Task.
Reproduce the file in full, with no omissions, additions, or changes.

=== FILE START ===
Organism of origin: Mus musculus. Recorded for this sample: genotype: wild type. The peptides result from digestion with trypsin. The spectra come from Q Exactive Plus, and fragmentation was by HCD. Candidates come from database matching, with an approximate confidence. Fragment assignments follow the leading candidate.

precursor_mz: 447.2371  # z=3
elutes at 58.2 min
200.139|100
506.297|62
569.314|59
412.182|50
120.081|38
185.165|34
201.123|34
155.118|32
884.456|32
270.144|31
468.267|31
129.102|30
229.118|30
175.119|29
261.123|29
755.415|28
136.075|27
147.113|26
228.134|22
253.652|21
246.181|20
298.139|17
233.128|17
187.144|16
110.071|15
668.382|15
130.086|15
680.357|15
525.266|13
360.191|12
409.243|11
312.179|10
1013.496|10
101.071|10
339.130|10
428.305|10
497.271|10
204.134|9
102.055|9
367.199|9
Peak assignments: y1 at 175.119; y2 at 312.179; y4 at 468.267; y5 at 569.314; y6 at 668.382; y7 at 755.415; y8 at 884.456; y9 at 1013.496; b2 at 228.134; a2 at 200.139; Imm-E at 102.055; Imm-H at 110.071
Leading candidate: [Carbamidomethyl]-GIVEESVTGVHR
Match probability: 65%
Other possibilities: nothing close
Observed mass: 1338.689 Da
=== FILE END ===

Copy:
Organism of origin: Mus musculus. Recorded for this sample: genotype: wild type. The peptides result from digestion with trypsin. The spectra come from Q Exactive Plus, and fragmentation was by HCD. Candidates come from database matching, with an approximate confidence. Fragment assignments follow the leading candidate.

precursor_mz: 447.2371  # z=3
elutes at 58.2 min
200.139|100
506.297|62
569.314|59
412.182|50
120.081|38
185.165|34
201.123|34
155.118|32
884.456|32
270.144|31
468.267|31
129.102|30
229.118|30
175.119|29
261.123|29
755.415|28
136.075|27
147.113|26
228.134|22
253.652|21
246.181|20
298.139|17
233.128|17
187.144|16
110.071|15
668.382|15
130.086|15
680.357|15
525.266|13
360.191|12
409.243|11
312.179|10
1013.496|10
101.071|10
339.130|10
428.305|10
497.271|10
204.134|9
102.055|9
367.199|9
Peak assignments: y1 at 175.119; y2 at 312.179; y4 at 468.267; y5 at 569.314; y6 at 668.382; y7 at 755.415; y8 at 884.456; y9 at 1013.496; b2 at 228.134; a2 at 200.139; Imm-E at 102.055; Imm-H at 110.071
Leading candidate: [Carbamidomethyl]-GIVEESVTGVHR
Match probability: 65%
Other possibilities: nothing close
Observed mass: 1338.689 Da